Changing understanding and growing evidence

An area where this approach is starting to now deliver answers relates to delineating neglect and its effects from prenatal alcohol exposure. DSM V explicitly stated that the diagnosis of neurodevelopmental disorder associated with prenatal alcohol exposure (NDPAE) should not be made if the presentation was better explained by other conditions. The presence of neglect as a comorbid risk factor was one such explicitly mentioned situation. This is a very difficult area to study. By using the systematic approach and a natural experiment methodology however, data from our clinic has been used to generate hypotheses and conduct initial evaluations. Later, more rigorous, scientific methods can then be used to answer some of the subsequent questions that emerge. We recently published clinic data based on a natural experiment of cases attending our service where a significant proportion have a combination of severe neglect and prenatal alcohol exposure whereas a second portion were taken into care immediately from birth and experienced no neglect at all. This allows us to compare groups and apply statistical approaches to examine and delineate the presentation within these groups. This research was suggesting that the prenatal alcohol exposure independently caused neurodevelopmental disorders and that subsequent neglect did not seem to increase the rate of these conditions or make these situations any worse. The study was clearly limited, but did allow funding for a Ph.D. student to be secured. They have been spending the last three years exploring the relationship and as findings begin to be published, the evidence base around this important area will continue to grow. Eventually it will allow the diagnostic criteria to be refined.

Remaining gaps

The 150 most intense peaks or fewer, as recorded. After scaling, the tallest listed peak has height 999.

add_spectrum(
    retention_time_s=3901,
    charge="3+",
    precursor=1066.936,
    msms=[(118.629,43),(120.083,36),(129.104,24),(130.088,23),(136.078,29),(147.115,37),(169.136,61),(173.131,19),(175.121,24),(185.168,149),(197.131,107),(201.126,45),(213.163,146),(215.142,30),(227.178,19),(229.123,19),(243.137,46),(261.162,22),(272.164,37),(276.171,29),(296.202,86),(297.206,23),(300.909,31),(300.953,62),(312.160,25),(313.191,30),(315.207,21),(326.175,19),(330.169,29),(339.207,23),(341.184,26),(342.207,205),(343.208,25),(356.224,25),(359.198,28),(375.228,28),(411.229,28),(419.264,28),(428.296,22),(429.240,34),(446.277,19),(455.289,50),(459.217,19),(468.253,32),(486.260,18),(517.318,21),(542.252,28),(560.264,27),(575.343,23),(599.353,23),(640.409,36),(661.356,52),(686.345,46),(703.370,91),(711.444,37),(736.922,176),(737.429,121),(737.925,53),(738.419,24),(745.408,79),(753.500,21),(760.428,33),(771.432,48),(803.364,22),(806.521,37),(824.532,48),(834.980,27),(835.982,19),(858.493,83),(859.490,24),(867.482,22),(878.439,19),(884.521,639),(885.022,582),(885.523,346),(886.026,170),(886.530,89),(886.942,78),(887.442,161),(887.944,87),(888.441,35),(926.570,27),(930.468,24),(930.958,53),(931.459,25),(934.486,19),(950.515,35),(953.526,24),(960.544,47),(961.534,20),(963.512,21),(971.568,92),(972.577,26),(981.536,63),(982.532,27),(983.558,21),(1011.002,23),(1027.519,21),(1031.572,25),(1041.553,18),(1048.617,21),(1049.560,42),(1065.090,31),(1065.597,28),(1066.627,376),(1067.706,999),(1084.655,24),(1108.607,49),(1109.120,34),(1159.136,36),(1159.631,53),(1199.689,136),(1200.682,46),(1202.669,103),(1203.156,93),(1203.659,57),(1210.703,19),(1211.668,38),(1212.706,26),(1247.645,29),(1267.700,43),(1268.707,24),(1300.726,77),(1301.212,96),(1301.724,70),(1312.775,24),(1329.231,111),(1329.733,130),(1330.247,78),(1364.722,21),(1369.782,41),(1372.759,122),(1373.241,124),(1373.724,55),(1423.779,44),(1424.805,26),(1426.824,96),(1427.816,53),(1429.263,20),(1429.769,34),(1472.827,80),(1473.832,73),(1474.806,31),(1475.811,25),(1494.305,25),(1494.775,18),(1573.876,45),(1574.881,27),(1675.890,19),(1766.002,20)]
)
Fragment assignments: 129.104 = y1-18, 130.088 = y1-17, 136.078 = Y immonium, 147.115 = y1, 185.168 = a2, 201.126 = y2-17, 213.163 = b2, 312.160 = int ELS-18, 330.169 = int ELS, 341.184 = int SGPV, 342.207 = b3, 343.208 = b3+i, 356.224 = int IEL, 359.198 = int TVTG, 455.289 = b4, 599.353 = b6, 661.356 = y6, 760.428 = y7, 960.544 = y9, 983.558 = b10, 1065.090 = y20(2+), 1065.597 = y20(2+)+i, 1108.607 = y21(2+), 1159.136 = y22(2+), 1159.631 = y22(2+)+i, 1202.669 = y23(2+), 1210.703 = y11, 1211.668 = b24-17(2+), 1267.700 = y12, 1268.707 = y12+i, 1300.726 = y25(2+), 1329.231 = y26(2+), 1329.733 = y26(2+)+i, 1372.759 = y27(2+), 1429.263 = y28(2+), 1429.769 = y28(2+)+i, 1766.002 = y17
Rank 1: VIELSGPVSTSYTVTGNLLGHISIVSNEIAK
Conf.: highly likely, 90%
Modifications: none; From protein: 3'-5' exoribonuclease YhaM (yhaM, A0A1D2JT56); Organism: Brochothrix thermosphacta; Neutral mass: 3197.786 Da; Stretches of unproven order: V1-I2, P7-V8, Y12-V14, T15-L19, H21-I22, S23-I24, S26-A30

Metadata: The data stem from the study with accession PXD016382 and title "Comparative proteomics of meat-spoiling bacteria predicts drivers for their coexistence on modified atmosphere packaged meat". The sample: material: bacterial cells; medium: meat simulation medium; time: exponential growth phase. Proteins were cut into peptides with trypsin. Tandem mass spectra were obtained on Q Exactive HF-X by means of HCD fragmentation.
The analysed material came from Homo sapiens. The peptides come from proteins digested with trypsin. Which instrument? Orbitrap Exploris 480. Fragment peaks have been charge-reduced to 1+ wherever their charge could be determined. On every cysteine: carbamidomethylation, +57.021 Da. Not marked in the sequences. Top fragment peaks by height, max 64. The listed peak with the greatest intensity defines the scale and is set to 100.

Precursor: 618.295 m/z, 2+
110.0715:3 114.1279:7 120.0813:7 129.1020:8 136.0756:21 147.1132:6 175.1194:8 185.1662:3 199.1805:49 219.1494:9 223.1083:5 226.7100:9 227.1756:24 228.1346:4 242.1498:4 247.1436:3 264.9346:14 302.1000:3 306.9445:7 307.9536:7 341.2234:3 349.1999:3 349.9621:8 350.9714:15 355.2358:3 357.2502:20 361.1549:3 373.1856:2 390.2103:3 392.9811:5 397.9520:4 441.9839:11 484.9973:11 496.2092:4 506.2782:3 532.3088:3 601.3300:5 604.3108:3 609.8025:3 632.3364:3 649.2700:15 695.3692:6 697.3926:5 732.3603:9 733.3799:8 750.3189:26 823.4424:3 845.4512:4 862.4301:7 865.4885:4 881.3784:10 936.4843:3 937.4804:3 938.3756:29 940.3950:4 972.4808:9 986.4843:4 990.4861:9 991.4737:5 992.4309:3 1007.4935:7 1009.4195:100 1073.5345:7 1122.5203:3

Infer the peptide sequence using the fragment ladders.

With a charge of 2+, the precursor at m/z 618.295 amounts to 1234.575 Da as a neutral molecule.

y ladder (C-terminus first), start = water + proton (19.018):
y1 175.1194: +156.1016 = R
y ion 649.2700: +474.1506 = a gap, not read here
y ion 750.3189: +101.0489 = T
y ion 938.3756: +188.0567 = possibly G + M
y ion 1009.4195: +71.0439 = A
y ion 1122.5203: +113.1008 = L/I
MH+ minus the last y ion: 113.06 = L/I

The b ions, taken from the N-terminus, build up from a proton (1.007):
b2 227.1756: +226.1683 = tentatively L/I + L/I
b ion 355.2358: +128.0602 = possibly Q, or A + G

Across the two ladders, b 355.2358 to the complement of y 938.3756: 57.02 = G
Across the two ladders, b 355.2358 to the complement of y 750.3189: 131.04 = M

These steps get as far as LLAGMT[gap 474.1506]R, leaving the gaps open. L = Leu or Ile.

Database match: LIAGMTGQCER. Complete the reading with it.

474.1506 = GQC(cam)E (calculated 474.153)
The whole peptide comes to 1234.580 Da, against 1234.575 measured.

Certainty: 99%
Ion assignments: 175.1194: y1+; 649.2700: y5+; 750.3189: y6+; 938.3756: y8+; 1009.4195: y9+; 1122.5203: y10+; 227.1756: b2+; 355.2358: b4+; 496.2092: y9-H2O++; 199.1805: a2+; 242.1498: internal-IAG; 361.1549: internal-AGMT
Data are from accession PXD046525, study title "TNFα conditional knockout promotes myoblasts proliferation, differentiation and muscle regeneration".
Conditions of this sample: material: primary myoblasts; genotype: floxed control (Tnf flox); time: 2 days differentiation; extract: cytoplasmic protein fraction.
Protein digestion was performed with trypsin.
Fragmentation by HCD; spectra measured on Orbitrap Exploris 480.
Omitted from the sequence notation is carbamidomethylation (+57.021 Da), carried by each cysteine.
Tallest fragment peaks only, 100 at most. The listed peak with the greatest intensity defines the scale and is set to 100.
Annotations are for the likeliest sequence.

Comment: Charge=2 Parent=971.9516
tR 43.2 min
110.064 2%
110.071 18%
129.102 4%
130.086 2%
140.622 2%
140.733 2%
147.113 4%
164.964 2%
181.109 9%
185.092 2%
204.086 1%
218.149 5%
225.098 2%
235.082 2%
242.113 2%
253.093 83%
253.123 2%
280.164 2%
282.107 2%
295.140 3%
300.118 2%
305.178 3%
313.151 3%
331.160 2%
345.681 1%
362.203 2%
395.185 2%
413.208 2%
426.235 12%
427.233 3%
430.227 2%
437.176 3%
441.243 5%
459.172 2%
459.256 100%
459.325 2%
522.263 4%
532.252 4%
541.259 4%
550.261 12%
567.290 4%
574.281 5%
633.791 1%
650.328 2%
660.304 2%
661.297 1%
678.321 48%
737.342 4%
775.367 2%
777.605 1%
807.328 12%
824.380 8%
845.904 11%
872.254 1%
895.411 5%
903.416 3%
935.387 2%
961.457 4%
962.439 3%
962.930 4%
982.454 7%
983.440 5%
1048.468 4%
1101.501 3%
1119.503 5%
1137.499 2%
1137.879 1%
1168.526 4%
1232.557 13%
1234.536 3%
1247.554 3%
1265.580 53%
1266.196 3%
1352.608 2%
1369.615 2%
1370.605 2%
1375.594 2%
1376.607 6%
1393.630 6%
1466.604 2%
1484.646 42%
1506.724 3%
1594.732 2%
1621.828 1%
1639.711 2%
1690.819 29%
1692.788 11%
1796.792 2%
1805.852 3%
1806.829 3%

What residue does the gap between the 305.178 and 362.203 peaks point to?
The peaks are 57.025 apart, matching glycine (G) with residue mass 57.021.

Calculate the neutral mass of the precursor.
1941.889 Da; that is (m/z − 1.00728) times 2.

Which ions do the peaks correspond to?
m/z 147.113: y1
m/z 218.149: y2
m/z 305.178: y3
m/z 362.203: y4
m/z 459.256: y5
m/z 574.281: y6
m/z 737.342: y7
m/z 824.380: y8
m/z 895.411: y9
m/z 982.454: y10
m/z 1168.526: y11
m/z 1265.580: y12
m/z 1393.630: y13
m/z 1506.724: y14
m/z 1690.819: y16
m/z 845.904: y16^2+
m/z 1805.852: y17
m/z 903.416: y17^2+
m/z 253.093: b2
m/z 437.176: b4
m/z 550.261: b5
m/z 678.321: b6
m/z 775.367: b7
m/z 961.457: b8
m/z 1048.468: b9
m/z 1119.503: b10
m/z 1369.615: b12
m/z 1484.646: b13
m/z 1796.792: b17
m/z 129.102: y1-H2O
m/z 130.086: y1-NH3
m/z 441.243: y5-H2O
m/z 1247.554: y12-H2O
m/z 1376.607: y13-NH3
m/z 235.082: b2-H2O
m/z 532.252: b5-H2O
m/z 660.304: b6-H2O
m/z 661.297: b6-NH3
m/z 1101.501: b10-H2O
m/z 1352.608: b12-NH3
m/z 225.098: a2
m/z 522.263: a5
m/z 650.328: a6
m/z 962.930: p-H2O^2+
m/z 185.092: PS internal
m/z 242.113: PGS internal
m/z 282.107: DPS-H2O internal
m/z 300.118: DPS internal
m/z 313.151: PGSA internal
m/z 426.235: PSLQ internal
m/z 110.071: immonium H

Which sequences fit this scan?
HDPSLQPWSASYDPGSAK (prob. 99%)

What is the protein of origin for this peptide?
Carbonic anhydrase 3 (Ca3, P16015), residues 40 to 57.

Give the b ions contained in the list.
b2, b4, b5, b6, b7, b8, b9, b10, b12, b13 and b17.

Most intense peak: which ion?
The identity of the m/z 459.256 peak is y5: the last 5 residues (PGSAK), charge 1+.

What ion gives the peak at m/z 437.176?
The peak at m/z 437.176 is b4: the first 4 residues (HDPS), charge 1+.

During this period, there has also been a growing recognition and interest in the subject of FASD. From the point we published UK data showing both professionals and public had only very superficial knowledge of FASD, there appears to be an increasing recognition that alcohol in pregnancy can do harm. This was highlighted for example by the fact a major Hollywood film, based in the UK, recently included a comment about FASD.  Also, in 2013, a consensus meeting of over 70 professionals working in areas related to FASD in the UK came together for a 2 day academic gathering. This was to learn and develop pathways for FASD in the UK. The majority of those involved had links to work with Looked After Children. Subsequent research in this area has identified that this population is specifically at risk. Some studies suggest almost a third of that population may well meet diagnostic criteria for FASD. Whilst direct epidemiological studies have not yet been conducted, partly through a lack of funding, studies that have been undertaken have demonstrated higher than expected rates.  Where individuals look only for classical Fetal Alcohol Syndrome, the rates remain low. In our clinic population less than 6% meet criteria for this. The majority, all who come with a strong prenatal alcohol history, meet diagnostic criteria for the wider spectrum of presentation.